Whoops! Yeah, Batman has been imprisoned in a little gas cage that Joker plans on letting him suffocate in. Joker then taunts Batman by telling him that he’s off to cross the ocean to get a $500,000 treasure. However, Joker didn’t plan for Batman’s utility belt, so as soon as he’s gone Batman sprays some acid on the glass and quickly escapes. Once that’s taken care of he begins investigating the Joker’s base, and finds a newspaper clipping about a priceless jade Buddha statue being transported by a ship. So that’s where Batman’s off too.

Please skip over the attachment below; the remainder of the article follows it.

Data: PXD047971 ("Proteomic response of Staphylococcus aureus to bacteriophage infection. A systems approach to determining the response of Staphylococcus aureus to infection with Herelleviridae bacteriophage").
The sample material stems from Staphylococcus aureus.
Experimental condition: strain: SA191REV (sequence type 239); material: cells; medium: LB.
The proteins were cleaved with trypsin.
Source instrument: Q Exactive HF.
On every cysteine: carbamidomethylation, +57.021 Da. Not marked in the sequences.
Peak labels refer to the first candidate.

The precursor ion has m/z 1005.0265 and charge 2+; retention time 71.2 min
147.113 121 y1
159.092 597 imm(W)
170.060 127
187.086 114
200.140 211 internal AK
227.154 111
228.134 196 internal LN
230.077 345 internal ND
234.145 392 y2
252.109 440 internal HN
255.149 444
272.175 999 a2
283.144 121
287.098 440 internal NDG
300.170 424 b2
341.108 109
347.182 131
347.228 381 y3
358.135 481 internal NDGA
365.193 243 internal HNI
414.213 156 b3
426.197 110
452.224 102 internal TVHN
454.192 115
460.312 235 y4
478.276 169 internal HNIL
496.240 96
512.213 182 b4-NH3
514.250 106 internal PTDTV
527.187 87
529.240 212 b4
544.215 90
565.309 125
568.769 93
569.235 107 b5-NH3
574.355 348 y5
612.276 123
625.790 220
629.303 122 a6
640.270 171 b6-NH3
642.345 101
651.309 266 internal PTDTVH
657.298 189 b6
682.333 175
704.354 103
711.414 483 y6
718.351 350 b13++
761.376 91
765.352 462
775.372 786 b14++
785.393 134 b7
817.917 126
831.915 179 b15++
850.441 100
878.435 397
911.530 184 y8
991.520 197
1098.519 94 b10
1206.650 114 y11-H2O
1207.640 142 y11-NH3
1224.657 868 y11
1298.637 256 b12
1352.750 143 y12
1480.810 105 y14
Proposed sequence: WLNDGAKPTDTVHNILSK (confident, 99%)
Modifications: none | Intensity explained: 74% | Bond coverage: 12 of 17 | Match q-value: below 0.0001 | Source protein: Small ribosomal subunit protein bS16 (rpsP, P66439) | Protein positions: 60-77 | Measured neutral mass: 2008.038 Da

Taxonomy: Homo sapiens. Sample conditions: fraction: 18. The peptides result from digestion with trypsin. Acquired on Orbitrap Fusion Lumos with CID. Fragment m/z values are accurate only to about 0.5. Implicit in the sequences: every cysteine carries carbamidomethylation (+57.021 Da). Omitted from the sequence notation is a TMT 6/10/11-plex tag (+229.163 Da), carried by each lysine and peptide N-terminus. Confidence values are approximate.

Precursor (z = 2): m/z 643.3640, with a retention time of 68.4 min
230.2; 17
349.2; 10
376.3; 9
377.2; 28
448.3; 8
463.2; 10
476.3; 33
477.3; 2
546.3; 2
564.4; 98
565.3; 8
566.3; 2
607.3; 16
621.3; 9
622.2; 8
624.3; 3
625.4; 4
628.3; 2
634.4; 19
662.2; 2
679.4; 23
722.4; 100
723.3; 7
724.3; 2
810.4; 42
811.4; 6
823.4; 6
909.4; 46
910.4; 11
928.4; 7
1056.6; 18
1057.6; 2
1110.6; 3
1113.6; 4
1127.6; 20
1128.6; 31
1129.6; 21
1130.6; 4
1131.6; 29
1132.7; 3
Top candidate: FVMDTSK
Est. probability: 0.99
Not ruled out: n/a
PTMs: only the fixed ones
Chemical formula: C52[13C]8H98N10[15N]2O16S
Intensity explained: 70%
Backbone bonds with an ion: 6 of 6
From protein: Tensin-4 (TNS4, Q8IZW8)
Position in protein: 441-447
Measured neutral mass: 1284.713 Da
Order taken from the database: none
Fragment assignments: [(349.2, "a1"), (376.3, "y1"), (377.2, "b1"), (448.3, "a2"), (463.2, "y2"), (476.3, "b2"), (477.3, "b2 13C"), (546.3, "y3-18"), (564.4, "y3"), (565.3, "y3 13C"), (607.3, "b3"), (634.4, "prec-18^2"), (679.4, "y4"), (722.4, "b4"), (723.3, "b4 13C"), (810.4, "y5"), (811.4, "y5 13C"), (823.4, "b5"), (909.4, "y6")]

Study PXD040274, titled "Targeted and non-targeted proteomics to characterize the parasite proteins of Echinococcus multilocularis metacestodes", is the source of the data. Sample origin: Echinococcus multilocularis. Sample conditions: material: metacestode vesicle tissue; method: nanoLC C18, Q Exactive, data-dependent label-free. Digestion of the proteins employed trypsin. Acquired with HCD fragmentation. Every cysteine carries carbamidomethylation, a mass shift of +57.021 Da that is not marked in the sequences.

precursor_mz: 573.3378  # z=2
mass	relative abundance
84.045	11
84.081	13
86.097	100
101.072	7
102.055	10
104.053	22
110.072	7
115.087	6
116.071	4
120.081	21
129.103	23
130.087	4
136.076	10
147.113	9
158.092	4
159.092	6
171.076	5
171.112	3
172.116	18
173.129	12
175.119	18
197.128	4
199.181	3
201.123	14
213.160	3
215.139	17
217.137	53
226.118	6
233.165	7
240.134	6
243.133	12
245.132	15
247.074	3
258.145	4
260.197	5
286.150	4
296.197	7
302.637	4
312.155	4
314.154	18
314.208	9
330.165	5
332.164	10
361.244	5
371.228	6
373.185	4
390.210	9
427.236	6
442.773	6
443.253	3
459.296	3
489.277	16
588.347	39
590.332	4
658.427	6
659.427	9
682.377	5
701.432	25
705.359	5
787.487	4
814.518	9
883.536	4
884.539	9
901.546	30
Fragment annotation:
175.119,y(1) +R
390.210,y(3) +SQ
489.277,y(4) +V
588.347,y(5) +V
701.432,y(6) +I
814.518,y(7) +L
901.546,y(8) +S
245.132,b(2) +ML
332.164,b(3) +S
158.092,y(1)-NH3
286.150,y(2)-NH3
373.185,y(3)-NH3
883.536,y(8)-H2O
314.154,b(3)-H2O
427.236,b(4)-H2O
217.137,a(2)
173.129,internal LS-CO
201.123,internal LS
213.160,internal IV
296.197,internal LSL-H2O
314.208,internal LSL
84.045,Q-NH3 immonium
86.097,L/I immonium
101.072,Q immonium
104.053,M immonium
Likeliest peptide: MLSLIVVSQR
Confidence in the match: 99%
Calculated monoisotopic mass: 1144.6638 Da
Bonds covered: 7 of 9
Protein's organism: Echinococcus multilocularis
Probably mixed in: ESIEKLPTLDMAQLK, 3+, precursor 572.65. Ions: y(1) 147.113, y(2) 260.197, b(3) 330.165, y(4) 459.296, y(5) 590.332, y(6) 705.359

The Joker had a head start though, so we then cut to his brilliant plan. Which begins with the Joker crashing a plane into the ocean near the ship, while wearing his Rekoj costume. The sailors let Joker aboard the ship, and he quickly gets to work knocking out all of the sailors. He manages to get his hands on the jade Buddha, when Batman arrives in his own plane. Batman and the Joker begin sparring below deck, with neither one really gaining an upper hand. Until Joker kicks Batman to the ground and manages to run up onto the deck. Where things get difficult. Because the people up on the deck just see a man in a mask chasing a man holding the Buddha. Said man is dressed like a clown, which is a red flag, but whatever, they assume Batman is the thief. Luckily Robin is on the ship, and he’s able to block the sailors while Batman chases the Joker. Batman’s then able to reach Joker, where the two fight a bit, ending with Batman snagging the Buddha back from him right as Joker falls over the side of the boat, seemingly to his death. Batman apparently doesn’t do any due diligence to find the Joker’s body though, and takes off immediately.